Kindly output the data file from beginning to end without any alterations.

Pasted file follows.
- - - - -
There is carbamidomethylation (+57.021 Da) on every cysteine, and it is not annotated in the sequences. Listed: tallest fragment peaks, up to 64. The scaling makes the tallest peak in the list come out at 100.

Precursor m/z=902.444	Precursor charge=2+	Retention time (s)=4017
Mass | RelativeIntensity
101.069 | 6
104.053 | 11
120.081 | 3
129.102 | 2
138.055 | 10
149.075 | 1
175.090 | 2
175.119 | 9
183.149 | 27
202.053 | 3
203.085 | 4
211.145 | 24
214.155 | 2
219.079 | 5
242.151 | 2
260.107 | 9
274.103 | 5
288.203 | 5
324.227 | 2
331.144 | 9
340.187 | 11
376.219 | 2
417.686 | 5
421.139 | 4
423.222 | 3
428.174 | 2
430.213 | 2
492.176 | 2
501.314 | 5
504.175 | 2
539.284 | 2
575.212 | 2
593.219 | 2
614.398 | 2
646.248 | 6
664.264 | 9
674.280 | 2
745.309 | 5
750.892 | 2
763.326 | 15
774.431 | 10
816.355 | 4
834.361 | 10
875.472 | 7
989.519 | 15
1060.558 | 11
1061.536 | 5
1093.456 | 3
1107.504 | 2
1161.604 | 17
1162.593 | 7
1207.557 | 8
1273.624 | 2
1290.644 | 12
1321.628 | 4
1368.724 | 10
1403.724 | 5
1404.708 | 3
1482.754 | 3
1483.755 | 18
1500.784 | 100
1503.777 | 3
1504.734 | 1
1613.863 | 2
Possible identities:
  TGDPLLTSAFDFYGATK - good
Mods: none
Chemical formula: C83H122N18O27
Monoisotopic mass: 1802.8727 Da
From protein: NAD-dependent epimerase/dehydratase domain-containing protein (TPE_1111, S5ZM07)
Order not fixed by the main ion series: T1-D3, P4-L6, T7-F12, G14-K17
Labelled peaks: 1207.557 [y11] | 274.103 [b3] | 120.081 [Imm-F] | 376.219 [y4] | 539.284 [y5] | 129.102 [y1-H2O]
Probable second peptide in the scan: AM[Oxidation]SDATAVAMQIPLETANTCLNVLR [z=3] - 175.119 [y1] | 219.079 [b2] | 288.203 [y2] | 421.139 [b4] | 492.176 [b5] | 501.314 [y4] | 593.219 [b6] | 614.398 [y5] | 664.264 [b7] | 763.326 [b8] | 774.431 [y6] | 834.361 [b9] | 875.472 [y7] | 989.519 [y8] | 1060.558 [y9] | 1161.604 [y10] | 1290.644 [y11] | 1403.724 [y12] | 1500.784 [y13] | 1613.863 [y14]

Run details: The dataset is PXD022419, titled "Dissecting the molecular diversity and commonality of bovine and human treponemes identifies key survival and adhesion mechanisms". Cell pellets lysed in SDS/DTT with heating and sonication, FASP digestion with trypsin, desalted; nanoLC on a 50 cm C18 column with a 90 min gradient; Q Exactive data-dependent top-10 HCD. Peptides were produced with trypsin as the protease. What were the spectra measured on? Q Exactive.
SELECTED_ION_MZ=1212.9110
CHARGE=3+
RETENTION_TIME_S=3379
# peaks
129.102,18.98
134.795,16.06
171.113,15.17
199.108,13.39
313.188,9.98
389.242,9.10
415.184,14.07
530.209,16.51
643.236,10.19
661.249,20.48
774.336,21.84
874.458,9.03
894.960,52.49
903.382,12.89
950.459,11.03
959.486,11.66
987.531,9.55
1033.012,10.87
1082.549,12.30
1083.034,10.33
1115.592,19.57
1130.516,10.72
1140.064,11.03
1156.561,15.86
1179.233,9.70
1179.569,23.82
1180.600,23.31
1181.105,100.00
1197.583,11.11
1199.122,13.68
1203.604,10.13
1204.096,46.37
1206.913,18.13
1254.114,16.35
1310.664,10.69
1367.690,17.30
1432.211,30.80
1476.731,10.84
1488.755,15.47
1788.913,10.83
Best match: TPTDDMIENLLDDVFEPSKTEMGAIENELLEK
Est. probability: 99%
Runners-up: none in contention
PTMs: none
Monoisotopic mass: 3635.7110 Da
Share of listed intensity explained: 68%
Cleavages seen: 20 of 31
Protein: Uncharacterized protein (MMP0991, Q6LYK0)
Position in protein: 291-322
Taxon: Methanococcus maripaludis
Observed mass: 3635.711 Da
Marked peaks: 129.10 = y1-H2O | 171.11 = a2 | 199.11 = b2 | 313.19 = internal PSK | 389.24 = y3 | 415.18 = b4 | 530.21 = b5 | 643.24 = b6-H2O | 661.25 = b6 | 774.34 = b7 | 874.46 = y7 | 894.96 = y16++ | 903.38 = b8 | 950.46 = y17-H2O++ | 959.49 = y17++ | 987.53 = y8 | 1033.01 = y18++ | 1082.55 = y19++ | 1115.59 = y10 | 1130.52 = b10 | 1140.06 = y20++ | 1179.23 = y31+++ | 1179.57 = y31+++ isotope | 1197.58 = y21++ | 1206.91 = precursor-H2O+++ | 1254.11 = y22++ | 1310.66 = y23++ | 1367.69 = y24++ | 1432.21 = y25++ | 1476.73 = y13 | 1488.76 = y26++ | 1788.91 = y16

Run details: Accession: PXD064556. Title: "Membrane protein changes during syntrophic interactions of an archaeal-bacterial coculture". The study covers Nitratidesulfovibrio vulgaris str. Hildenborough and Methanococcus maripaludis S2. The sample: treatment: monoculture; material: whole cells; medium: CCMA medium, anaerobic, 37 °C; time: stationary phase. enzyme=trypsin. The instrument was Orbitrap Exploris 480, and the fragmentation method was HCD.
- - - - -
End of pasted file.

There is carbamidomethylation (+57.021 Da) on every cysteine, and it is not annotated in the sequences. Listed: tallest fragment peaks, up to 64. The scaling makes the tallest peak in the list come out at 100.

Precursor m/z=902.444	Precursor charge=2+	Retention time (s)=4017
Mass | RelativeIntensity
101.069 | 6
104.053 | 11
120.081 | 3
129.102 | 2
138.055 | 10
149.075 | 1
175.090 | 2
175.119 | 9
183.149 | 27
202.053 | 3
203.085 | 4
211.145 | 24
214.155 | 2
219.079 | 5
242.151 | 2
260.107 | 9
274.103 | 5
288.203 | 5
324.227 | 2
331.144 | 9
340.187 | 11
376.219 | 2
417.686 | 5
421.139 | 4
423.222 | 3
428.174 | 2
430.213 | 2
492.176 | 2
501.314 | 5
504.175 | 2
539.284 | 2
575.212 | 2
593.219 | 2
614.398 | 2
646.248 | 6
664.264 | 9
674.280 | 2
745.309 | 5
750.892 | 2
763.326 | 15
774.431 | 10
816.355 | 4
834.361 | 10
875.472 | 7
989.519 | 15
1060.558 | 11
1061.536 | 5
1093.456 | 3
1107.504 | 2
1161.604 | 17
1162.593 | 7
1207.557 | 8
1273.624 | 2
1290.644 | 12
1321.628 | 4
1368.724 | 10
1403.724 | 5
1404.708 | 3
1482.754 | 3
1483.755 | 18
1500.784 | 100
1503.777 | 3
1504.734 | 1
1613.863 | 2
Possible identities:
  TGDPLLTSAFDFYGATK - good
Mods: none
Chemical formula: C83H122N18O27
Monoisotopic mass: 1802.8727 Da
From protein: NAD-dependent epimerase/dehydratase domain-containing protein (TPE_1111, S5ZM07)
Order not fixed by the main ion series: T1-D3, P4-L6, T7-F12, G14-K17
Labelled peaks: 1207.557 [y11] | 274.103 [b3] | 120.081 [Imm-F] | 376.219 [y4] | 539.284 [y5] | 129.102 [y1-H2O]
Probable second peptide in the scan: AM[Oxidation]SDATAVAMQIPLETANTCLNVLR [z=3] - 175.119 [y1] | 219.079 [b2] | 288.203 [y2] | 421.139 [b4] | 492.176 [b5] | 501.314 [y4] | 593.219 [b6] | 614.398 [y5] | 664.264 [b7] | 763.326 [b8] | 774.431 [y6] | 834.361 [b9] | 875.472 [y7] | 989.519 [y8] | 1060.558 [y9] | 1161.604 [y10] | 1290.644 [y11] | 1403.724 [y12] | 1500.784 [y13] | 1613.863 [y14]

Run details: The dataset is PXD022419, titled "Dissecting the molecular diversity and commonality of bovine and human treponemes identifies key survival and adhesion mechanisms". Cell pellets lysed in SDS/DTT with heating and sonication, FASP digestion with trypsin, desalted; nanoLC on a 50 cm C18 column with a 90 min gradient; Q Exactive data-dependent top-10 HCD. Peptides were produced with trypsin as the protease. What were the spectra measured on? Q Exactive.
SELECTED_ION_MZ=1212.9110
CHARGE=3+
RETENTION_TIME_S=3379
# peaks
129.102,18.98
134.795,16.06
171.113,15.17
199.108,13.39
313.188,9.98
389.242,9.10
415.184,14.07
530.209,16.51
643.236,10.19
661.249,20.48
774.336,21.84
874.458,9.03
894.960,52.49
903.382,12.89
950.459,11.03
959.486,11.66
987.531,9.55
1033.012,10.87
1082.549,12.30
1083.034,10.33
1115.592,19.57
1130.516,10.72
1140.064,11.03
1156.561,15.86
1179.233,9.70
1179.569,23.82
1180.600,23.31
1181.105,100.00
1197.583,11.11
1199.122,13.68
1203.604,10.13
1204.096,46.37
1206.913,18.13
1254.114,16.35
1310.664,10.69
1367.690,17.30
1432.211,30.80
1476.731,10.84
1488.755,15.47
1788.913,10.83
Best match: TPTDDMIENLLDDVFEPSKTEMGAIENELLEK
Est. probability: 99%
Runners-up: none in contention
PTMs: none
Monoisotopic mass: 3635.7110 Da
Share of listed intensity explained: 68%
Cleavages seen: 20 of 31
Protein: Uncharacterized protein (MMP0991, Q6LYK0)
Position in protein: 291-322
Taxon: Methanococcus maripaludis
Observed mass: 3635.711 Da
Marked peaks: 129.10 = y1-H2O | 171.11 = a2 | 199.11 = b2 | 313.19 = internal PSK | 389.24 = y3 | 415.18 = b4 | 530.21 = b5 | 643.24 = b6-H2O | 661.25 = b6 | 774.34 = b7 | 874.46 = y7 | 894.96 = y16++ | 903.38 = b8 | 950.46 = y17-H2O++ | 959.49 = y17++ | 987.53 = y8 | 1033.01 = y18++ | 1082.55 = y19++ | 1115.59 = y10 | 1130.52 = b10 | 1140.06 = y20++ | 1179.23 = y31+++ | 1179.57 = y31+++ isotope | 1197.58 = y21++ | 1206.91 = precursor-H2O+++ | 1254.11 = y22++ | 1310.66 = y23++ | 1367.69 = y24++ | 1432.21 = y25++ | 1476.73 = y13 | 1488.76 = y26++ | 1788.91 = y16

Run details: Accession: PXD064556. Title: "Membrane protein changes during syntrophic interactions of an archaeal-bacterial coculture". The study covers Nitratidesulfovibrio vulgaris str. Hildenborough and Methanococcus maripaludis S2. The sample: treatment: monoculture; material: whole cells; medium: CCMA medium, anaerobic, 37 °C; time: stationary phase. enzyme=trypsin. The instrument was Orbitrap Exploris 480, and the fragmentation method was HCD.